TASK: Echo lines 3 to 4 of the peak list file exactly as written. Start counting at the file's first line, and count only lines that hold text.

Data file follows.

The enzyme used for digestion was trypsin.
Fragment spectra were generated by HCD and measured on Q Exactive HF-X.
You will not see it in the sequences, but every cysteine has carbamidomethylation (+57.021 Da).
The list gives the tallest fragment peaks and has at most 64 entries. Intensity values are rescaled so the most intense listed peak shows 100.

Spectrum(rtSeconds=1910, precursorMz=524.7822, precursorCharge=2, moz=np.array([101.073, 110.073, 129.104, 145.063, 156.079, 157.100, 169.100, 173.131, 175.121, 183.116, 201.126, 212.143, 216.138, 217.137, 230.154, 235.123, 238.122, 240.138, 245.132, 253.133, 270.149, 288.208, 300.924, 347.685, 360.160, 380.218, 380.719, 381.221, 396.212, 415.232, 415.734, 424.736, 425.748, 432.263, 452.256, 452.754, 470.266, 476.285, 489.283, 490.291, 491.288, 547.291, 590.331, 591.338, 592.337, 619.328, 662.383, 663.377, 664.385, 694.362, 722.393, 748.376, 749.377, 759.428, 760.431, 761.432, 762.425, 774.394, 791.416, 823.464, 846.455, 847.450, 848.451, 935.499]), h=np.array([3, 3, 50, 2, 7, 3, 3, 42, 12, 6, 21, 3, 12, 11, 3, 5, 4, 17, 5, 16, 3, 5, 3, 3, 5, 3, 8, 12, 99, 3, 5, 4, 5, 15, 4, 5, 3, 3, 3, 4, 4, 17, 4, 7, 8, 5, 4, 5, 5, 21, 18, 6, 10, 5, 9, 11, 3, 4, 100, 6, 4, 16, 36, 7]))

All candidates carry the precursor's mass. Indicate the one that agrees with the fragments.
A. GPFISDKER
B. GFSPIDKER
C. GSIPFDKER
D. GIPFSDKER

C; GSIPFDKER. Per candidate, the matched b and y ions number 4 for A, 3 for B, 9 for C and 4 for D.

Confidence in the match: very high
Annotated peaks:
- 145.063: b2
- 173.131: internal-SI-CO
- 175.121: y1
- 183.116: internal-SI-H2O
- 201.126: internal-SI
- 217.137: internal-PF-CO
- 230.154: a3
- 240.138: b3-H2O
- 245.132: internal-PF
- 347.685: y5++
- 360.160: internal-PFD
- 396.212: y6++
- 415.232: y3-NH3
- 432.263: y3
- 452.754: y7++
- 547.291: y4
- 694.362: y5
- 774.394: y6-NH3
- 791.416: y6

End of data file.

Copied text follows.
You will not see it in the sequences, but every cysteine has carbamidomethylation (+57.021 Da).
The list gives the tallest fragment peaks and has at most 64 entries. Intensity values are rescaled so the most intense listed peak shows 100.